- The Washington Times - Monday, April 3, 2006

BOSTON — Team Second Fiddle — to Gary Williams’ program for years and Jim Larranaga’s GMU guys the past four weeks — became the last area college basketball team standing this season.

Continuing their rapid ascent up the women’s basketball charts, the Maryland Terrapins, deemed too shaky defensively by some and too inexperienced by nearly all to contend with tournament favorite North Carolina, defeated the Tar Heels 81-70 last night in the first semifinal of the women’s Final Four.

Playing in the Final Four for the first time since 1989, Maryland (33-4) will play in its first-ever championship game at 8:30 p.m. tomorrow against Duke or LSU.

North Carolina finished the season 33-2, both losses courtesy of the Terps.

“We proved to the country that we should be the No.1 team in the country,” Maryland freshman Kristi Toliver said. “People can’t sit still in here, we’re so excited. I’m about to burst.”

Victory was sealed by Shay Doron’s free throws with 14.2 seconds left. For one of the few times all night, coach Brenda Frese sat in her designated chair. She tapped assistants Jeff Walz and Joanna Bernabei on their knees, as if to say, “Can you believe this?”

A half hour later, outside the Maryland locker room, Frese said her thoughts centered on “how special this team is.”

“They continue to keep proving people wrong and show what team basketball is about. Nobody believed, besides the Maryland fans, that this team could accomplish something like this. This team is something very special,” she said.

This wasn’t expected from Maryland because of its youth — four sophomores and two freshman see major minutes — and its tournament history, consecutive second-round exits.

Now the Terps, after George Mason’s loss to Florida in the men’s Final Four on Saturday, can finally take center stage.

“And now we have the chance to show the D.C. area that we play hard and know how to get Ws,” sophomore forward Jade Perry said. “We want to bring the trophy back home to our fans.”

The fans the Terps do have are loyal, trekking from Greensboro, N.C., to State College, Pa., to Albuquerque, N.M., to Boston in the past month. They include Oakland Raiders running back and program booster Lamont Jordan and a band member who held a sign that featured a marriage proposal to Toliver.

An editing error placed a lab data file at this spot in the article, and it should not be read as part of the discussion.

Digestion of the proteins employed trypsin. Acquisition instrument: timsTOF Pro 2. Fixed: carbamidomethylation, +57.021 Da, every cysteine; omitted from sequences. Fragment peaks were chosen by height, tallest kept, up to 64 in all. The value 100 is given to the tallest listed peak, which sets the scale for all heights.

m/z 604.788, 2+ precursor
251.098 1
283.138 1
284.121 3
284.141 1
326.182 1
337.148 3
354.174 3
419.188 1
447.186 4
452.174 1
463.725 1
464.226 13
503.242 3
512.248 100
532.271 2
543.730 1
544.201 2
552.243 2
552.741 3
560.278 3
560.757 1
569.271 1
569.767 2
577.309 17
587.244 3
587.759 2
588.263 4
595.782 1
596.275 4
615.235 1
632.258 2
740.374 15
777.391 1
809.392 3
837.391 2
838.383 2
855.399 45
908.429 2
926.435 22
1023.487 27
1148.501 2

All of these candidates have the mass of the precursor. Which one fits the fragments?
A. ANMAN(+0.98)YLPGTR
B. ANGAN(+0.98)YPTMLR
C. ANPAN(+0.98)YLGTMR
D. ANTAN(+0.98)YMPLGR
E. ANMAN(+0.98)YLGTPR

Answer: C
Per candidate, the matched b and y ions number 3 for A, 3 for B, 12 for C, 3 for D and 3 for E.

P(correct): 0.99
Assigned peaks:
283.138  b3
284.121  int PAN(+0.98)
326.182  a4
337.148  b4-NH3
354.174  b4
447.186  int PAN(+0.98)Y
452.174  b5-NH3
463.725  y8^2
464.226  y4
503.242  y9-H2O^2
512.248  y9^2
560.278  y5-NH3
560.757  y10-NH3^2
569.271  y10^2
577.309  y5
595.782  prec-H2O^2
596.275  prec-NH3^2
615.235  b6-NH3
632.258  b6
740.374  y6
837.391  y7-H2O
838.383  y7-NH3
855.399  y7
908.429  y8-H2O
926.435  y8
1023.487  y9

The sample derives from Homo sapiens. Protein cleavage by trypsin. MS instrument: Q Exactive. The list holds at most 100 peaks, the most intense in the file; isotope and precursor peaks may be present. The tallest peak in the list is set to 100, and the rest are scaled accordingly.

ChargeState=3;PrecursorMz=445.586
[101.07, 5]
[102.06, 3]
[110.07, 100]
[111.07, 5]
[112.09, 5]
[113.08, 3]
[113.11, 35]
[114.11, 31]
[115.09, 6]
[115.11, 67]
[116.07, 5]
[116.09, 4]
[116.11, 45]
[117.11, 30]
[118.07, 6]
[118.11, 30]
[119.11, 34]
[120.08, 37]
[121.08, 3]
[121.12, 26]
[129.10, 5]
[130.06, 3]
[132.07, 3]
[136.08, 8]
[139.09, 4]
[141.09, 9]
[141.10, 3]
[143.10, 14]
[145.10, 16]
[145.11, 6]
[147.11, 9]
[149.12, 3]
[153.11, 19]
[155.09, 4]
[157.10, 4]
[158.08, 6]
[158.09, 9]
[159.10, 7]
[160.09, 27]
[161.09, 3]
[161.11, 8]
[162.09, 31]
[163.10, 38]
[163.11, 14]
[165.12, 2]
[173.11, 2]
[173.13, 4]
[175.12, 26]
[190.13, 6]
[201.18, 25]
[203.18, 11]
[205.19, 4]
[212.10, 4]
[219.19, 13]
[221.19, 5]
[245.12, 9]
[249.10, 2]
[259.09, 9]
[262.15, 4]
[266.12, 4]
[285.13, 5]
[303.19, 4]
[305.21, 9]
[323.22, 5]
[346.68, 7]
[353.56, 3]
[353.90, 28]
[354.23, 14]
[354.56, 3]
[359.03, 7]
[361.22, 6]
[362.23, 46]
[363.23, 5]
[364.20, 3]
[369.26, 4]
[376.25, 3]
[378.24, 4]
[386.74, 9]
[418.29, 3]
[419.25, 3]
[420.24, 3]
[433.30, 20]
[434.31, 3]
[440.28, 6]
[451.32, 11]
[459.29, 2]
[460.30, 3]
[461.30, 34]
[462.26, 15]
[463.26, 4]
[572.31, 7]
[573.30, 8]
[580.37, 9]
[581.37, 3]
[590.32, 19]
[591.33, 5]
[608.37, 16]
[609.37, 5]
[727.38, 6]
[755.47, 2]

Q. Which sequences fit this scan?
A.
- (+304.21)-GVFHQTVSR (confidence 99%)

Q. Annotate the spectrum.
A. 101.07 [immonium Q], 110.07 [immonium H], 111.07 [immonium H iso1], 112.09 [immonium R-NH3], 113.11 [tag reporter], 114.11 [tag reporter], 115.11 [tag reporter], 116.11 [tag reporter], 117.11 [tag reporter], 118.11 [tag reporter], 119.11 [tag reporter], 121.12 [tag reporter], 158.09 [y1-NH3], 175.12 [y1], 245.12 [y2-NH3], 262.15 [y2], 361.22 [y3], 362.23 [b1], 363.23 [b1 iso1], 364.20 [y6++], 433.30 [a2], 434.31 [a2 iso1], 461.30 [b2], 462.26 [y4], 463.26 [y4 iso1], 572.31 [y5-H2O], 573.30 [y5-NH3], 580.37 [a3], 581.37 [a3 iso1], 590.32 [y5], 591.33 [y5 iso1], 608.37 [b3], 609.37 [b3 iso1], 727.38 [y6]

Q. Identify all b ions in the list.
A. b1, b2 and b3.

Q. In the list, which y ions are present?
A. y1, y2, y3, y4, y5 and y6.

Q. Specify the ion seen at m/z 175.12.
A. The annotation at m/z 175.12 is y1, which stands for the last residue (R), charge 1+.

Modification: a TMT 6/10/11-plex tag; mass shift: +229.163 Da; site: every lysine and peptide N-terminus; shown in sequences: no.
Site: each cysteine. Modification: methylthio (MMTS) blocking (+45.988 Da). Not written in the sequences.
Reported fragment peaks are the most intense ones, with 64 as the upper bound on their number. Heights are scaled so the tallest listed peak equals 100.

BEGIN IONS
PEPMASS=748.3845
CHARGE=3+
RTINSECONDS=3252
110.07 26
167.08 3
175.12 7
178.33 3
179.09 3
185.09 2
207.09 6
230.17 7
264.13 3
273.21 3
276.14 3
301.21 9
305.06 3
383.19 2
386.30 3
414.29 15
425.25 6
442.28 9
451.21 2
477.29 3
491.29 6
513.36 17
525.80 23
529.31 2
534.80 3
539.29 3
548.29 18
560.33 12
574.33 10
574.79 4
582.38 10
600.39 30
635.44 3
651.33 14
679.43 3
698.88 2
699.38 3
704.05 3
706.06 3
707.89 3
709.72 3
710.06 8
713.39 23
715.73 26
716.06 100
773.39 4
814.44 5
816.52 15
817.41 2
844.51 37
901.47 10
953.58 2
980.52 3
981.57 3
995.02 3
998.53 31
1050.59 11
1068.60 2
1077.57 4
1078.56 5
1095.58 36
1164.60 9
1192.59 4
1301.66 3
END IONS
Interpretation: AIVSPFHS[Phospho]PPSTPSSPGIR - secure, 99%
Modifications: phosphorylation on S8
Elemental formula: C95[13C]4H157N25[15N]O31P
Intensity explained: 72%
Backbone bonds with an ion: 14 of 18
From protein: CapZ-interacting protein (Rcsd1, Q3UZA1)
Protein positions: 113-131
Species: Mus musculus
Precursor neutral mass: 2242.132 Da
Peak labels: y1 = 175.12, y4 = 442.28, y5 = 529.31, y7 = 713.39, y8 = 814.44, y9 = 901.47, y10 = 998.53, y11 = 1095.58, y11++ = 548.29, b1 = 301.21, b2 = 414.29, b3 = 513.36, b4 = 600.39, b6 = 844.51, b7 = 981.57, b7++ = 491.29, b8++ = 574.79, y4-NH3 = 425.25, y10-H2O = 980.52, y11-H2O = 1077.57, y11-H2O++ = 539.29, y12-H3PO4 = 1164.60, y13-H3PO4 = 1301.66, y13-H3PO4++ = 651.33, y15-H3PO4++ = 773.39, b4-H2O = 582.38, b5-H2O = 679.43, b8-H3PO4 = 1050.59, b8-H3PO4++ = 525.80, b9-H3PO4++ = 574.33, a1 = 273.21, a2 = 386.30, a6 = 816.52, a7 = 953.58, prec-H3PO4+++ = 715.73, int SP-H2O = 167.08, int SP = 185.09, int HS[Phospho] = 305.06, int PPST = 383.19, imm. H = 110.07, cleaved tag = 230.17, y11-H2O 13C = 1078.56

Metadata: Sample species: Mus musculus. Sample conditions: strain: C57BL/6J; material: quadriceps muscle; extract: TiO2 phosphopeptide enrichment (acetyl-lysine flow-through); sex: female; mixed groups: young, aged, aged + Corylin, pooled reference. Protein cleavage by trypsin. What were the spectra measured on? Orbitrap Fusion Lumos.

Sophomore forward Laura Harper led Maryland with 24 points, and Crystal Langhorne, the program’s first All-American in 16 years, added 23 points.

Leading 52-48 midway through the second half, Maryland went on a 13-6 run, which included a thunderous pick set by Marissa Coleman, to lead 65-54 with 7:10 remaining. The lead, though, was cut to 70-68 with 2:04 remaining.

But showing composure well beyond its experience, Maryland finished the game with a 11-2 spurt.

“We knew they were going to do that,” Doron said of North Carolina’s late charge. “We had to contain their best players, who were tearing us up, and we did that by staying relaxed and not turning on each other like some teams would have done.”

That Doron hit a key pull-up jumper with 1:37 remaining and then two clinching free throws is appropriate. When the Terps were in the dumps, she took a chance and signed with Maryland — and more specifically, then-first-year coach Frese — in November 2002.

Before Frese’s arrival that spring, weeks after guard Juan Dixon led the men’s team to the national championship, Maryland women’s basketball was a rumor on campus. The women’s team hadn’t won an NCAA tournament game in 10 years.

Dogged recruiting by Frese and her staff landed Doron from New York, Harper from Pennsylvania, Langhorne from New Jersey, Perry from Kentucky, Ashleigh Newman from Tennessee, and, regionally, Toliver from Harrisonburg, Va., and Coleman from Cheltenham, Md.

After a 10-18 debut season under Frese, Maryland has enjoyed seasons of 18, 22 and 33 victories. One more win, and the Terps will have their second net-cutting ceremony is as many weeks.

“It’s such a great feeling that some people might not understand,” Perry said. “We proved people wrong. Hopefully, we’ll gain even more respect with the way we play in the championship game.”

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